namely (1) Management of Marine and Human Resources; (2) Defense, Security, Law
Enforcement and Safety at Sea; (3) Ocean Governance; (4) Prosperity, Economy and
Infrastructure of Marine Sector; (5) Management of the Ocean Space and Protection
of Marine Environment; (6) Maritime Culture; and (7) Maritime Diplomacy. This
Ocean Policy is adopted in time when Indonesian economy is humming at
comfortable 5.3 percent annually, its GDP is over US$1 trillion, foreign exchanges
reserve is the highest since our independence over 70 years ago, and income
inequality has been reduced.
There have been numerous domestic policies coming from the recent
Indonesian Ocean Policy that we believe will also contribute to regional and global
initiatives. They are in the areas that are relevant to our meeting today, namely
marine litter and fisheries.
We are all aware how negative the marine plastic debris have effected our
environment and even our health.
Indonesia has finalized its national plan of action to fight marine plastic debris.
The national plan of action will emphasize on development of bio-plastic from cassava
and seaweed, on waste to energy development and other recycling projects such as
plastic tar road, empowering new grass root initiative such as waste bank, a real
Indonesian innovation, strengthening local governments and also reaching out to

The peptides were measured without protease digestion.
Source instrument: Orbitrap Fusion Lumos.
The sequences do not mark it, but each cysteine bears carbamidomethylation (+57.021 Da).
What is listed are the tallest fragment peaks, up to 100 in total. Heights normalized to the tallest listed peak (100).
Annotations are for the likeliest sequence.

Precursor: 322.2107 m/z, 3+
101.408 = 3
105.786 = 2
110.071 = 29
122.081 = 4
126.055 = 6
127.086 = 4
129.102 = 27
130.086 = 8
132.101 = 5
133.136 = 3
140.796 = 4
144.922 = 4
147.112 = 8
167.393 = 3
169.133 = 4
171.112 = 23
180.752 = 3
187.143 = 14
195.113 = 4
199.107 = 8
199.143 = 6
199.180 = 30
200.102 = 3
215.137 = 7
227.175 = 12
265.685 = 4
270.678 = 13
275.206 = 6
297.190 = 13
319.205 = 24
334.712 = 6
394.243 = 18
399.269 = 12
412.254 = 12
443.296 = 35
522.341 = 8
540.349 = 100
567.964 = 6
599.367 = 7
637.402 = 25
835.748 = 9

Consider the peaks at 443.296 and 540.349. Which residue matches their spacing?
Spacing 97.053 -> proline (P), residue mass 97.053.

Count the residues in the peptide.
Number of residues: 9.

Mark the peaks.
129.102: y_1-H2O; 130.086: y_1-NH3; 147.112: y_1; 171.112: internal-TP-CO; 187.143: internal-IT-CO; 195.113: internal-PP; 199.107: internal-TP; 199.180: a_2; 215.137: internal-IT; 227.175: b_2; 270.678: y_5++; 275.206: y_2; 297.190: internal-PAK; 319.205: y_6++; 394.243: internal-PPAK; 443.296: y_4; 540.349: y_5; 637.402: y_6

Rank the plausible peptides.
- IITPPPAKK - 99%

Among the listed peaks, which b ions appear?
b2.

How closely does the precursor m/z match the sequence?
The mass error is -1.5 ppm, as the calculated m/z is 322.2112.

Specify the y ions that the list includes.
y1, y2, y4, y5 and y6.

international cooperation. Indonesia has also pledged to reduce marine plastic debris
by 70% within 8 years and also finance a $USO 1 billion program of solid waste
management. The World Bank has worked closely with Indonesia on the development
of this national plan of action.
Under the chairmanship of Indonesia, the Indian Ocean Rim Association (IORA)
has also discussed in comprehensive manner marine plastic debris floating in Indian
Ocean during the Blue Economy Conference of IORA held in Jakarta, last May. Marine
Plastic Debris was also discussed intensively within the framework of G 20 in Bremen
last week, and the countries of East Asia Summit are also planning to have a regional
conference on marine plastic debris in Indonesia this year. And 21 member economies
of APEC have adopted plan of action on marine plastic debris last year.
On fisheries, we are also all aware that IUU fishing, crimes and transnational